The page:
In this part of the AEM Headless Developer Journey, you get familiar with learn how to use the AEM development tooling and the Headless SDK to put your application together.
In the previous document of the AEM headless journey, How to Update Your Content via AEM Assets APIs you learned how to update your existing headless content in AEM via API and you should now:
This article aims to help you understand how to put your AEM headless application together by:
The AEM SDK is used to build and deploy custom code. It is the main tool that you need in order to develop and test your headless application before going live. It contains the following artifacts:
Different from the AEM SDK, the AEM Headless SDK is set of libraries that can be used by clients to quickly and easily interact with AEM Headless APIs over HTTP.
For more information on the AEM Headless SDK, see the documentation here.
Besides the AEM SDK, you need additional tooling that facilitates developing and testing your code and content locally:
Because AEM is a Java™ application, you need to install Java™ and the Java™ SDK to support the development of AEM as a Cloud Service.
Git is what you use to manage source control and to check in the changes to Cloud Manager and then deploy them to a production instance.
AEM uses Apache Maven to build projects generated from the AEM Maven Project archetype. All major IDEs provide integration support for Maven.
Next, let’s look at the constituent parts of an AEM environment.
A full AEM environment is made up of an Author, Publish, and Dispatcher. These same components are made available in the local development runtime in order to make it easier for you to preview your code and content before going live.
The Author service is where internal users create, manage, and preview content.
The Publish service is considered the “Live” environment and is typically what end users interact with. Content, after being edited and approved on the Author service, is distributed to the Publish service. The most common deployment pattern with AEM headless applications is to have the production version of the application connect to an AEM Publish service.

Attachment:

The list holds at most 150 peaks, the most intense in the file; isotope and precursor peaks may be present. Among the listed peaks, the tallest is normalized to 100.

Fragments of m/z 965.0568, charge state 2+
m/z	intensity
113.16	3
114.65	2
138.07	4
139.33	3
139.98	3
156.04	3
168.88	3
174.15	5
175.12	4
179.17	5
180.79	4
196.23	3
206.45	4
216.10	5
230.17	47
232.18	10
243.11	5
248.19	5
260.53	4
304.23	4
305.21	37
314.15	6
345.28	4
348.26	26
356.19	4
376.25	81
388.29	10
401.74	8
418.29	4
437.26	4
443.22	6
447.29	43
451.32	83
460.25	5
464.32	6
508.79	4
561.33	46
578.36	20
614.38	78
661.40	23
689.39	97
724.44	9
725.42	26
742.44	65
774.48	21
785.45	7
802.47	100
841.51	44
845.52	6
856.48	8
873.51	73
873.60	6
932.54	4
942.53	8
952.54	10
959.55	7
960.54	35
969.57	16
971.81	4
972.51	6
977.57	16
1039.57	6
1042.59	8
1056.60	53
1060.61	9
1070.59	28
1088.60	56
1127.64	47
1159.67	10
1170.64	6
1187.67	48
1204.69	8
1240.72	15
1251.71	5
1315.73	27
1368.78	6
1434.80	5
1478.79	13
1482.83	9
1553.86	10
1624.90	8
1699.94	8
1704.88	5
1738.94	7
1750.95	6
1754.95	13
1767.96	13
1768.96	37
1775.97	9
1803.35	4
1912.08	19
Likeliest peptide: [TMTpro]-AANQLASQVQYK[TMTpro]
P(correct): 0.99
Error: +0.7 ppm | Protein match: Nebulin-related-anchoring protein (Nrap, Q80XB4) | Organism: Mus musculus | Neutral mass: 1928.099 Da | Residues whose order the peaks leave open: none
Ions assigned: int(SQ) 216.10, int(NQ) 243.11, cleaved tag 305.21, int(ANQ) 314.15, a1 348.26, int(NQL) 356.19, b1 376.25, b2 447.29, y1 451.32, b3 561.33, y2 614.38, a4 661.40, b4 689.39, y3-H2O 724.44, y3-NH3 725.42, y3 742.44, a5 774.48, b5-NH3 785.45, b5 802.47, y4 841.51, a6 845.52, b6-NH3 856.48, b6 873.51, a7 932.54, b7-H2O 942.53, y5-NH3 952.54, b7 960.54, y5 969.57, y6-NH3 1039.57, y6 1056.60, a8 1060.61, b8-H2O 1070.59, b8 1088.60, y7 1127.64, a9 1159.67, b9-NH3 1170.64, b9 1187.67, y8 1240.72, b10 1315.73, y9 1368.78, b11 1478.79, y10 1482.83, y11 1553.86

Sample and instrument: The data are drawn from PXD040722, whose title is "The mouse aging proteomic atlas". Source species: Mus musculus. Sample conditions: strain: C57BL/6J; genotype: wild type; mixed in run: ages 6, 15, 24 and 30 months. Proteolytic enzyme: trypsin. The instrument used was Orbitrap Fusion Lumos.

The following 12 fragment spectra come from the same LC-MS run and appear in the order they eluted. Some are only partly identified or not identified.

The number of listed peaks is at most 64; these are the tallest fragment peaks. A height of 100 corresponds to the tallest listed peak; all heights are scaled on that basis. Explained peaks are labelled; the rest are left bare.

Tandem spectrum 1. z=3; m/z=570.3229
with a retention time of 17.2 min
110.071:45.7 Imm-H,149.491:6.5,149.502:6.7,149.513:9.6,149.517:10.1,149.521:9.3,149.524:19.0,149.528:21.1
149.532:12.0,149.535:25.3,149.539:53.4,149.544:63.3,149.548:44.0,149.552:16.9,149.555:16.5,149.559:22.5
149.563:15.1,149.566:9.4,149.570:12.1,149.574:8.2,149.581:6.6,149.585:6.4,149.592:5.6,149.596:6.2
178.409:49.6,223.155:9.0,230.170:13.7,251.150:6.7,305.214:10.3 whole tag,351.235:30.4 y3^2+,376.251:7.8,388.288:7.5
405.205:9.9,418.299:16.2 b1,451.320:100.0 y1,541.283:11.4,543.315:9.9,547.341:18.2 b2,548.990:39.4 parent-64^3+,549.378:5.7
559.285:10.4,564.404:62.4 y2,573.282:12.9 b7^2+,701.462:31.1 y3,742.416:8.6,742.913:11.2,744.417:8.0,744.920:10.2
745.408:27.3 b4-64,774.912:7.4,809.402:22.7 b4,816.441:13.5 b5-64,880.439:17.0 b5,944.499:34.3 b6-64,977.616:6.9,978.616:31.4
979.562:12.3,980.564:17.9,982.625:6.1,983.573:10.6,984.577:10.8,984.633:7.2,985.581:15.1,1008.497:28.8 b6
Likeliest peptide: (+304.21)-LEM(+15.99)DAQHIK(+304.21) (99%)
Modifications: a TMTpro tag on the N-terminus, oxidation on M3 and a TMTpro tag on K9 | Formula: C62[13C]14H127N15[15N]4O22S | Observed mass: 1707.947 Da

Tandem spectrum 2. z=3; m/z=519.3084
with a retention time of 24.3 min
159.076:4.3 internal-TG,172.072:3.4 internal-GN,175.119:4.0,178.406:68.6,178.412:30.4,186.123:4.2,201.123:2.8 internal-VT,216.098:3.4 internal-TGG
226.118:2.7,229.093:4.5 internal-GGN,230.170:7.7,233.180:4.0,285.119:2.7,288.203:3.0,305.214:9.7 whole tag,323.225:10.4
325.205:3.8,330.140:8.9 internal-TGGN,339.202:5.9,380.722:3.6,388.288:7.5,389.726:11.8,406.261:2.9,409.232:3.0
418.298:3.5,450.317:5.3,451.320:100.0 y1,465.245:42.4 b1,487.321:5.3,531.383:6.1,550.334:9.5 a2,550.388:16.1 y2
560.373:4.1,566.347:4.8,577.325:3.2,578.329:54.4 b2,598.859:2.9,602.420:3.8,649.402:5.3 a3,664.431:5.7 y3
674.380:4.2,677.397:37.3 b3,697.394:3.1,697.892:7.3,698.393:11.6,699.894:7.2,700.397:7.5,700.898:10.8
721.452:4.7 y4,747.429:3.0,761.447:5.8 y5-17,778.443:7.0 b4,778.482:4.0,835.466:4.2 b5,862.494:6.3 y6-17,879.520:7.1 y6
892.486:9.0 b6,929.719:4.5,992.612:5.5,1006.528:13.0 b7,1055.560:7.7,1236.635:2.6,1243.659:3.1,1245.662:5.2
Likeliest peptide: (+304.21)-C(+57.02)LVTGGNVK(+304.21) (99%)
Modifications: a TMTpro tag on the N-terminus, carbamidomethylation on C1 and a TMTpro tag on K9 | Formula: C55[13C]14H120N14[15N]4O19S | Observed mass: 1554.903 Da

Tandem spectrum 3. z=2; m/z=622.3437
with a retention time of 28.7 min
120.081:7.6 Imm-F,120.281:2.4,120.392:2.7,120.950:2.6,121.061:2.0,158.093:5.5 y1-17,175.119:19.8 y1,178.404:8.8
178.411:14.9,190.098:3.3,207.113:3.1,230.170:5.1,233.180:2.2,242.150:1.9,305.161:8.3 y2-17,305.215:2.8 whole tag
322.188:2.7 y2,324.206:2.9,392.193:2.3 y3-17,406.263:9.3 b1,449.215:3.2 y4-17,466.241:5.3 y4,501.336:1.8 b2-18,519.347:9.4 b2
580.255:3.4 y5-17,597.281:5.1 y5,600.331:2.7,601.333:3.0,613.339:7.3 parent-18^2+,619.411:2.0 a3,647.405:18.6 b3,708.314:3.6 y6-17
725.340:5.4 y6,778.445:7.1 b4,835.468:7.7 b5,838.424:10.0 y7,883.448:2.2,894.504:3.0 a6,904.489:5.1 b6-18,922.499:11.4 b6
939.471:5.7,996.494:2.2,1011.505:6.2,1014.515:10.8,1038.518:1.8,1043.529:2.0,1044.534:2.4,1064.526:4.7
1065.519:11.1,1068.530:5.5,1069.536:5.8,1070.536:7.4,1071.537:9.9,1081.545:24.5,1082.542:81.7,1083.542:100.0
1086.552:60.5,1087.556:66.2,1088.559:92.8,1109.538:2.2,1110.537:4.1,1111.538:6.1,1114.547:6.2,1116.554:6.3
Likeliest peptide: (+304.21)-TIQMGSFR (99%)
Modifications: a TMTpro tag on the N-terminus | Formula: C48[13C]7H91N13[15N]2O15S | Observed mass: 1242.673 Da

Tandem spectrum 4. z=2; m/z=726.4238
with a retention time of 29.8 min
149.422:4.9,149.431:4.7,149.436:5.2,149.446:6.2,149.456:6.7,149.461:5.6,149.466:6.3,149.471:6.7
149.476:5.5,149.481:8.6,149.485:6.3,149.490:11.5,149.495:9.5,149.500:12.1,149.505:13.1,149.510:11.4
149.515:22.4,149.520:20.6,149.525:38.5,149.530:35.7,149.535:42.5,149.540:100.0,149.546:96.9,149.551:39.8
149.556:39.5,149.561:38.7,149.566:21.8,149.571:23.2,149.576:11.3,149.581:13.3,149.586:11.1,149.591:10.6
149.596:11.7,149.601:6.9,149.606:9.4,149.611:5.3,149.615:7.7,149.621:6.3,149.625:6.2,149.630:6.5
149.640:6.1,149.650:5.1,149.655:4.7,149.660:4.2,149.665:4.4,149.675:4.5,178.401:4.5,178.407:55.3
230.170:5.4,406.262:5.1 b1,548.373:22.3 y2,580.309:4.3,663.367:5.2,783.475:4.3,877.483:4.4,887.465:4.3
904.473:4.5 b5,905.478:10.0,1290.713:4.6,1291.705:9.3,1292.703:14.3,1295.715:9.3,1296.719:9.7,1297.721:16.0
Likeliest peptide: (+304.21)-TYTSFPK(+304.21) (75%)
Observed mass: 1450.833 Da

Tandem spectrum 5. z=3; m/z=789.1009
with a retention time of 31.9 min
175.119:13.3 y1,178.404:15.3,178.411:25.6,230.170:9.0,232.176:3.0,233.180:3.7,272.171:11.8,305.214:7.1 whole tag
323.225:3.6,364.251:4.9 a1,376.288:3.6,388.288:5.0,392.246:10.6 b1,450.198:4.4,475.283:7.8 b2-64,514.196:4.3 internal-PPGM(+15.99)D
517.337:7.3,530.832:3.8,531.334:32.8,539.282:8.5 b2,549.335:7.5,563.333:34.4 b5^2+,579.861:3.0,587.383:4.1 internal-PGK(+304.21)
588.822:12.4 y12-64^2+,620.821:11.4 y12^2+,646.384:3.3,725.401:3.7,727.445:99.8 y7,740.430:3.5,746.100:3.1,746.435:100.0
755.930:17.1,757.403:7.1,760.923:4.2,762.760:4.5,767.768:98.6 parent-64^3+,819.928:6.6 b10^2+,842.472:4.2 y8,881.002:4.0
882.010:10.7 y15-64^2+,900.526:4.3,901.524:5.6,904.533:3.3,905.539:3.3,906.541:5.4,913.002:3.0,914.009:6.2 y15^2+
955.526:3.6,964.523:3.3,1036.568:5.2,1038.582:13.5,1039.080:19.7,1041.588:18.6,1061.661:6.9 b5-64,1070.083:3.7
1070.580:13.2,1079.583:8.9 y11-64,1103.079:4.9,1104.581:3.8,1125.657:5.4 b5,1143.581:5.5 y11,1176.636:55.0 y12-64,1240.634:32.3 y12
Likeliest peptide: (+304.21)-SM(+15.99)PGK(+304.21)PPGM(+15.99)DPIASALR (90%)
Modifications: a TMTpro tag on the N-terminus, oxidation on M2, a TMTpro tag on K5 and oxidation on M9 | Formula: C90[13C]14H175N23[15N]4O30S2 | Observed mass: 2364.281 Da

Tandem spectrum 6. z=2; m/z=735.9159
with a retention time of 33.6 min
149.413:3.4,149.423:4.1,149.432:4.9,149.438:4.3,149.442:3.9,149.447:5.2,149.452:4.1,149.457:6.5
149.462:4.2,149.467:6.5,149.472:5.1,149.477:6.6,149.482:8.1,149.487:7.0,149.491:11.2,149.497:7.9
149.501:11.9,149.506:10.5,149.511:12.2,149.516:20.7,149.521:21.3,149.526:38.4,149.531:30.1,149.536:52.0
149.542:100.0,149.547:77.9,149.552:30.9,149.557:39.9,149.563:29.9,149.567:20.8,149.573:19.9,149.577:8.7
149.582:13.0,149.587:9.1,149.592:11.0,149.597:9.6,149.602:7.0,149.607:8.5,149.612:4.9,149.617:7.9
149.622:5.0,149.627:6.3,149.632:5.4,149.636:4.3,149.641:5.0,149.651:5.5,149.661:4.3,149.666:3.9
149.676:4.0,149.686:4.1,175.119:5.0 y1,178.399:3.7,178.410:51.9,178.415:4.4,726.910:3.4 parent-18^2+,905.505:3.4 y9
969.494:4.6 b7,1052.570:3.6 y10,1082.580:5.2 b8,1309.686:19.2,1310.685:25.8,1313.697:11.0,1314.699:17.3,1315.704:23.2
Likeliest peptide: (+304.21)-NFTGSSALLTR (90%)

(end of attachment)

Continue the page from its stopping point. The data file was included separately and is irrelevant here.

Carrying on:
The Dispatcher is a static web server augmented with the AEM Dispatcher module. It caches web pages produced by the publish instance to improve performance.
The local development project is built on Apache Maven and is using Git for source control. In order to update the project, developers can use their preferred integrated development environment, such as Eclipse, Visual Studio Code, or IntelliJ, among others.
To test code or content updates that are ingested by your headless application, you must deploy the updates to the local AEM runtime, which includes local instances of the AEM author and publish services.
Make sure to take note of the distinctions between each component in the local AEM runtime, as it is important to test your updates where they matter the most. For example, test content updates on author or test new code on the publish instance.
In a production system, a Dispatcher and an http Apache server will always sit in front of an AEM publish instance. They provide caching and security services for the AEM system, so it is paramount to test code and content updates against the Dispatcher as well.
In order to prepare your AEM headless project for launch, you need to make sure that all constituent parts of your project are functioning well.
To do that, you must put everything together: code, content, and configuration and test it in a local development environment for go live readiness.
The local development environment is comprised of three main areas:
Once the local development environment is set up, you can simulate content serving to the React app by deploying a static Node server locally.
Now that you have completed this part of the AEM Headless Developer Journey, you should:
Continue your AEM headless journey by next reviewing the document How to Go Live with Your Headless Application where you actually take your AEM Headless project live!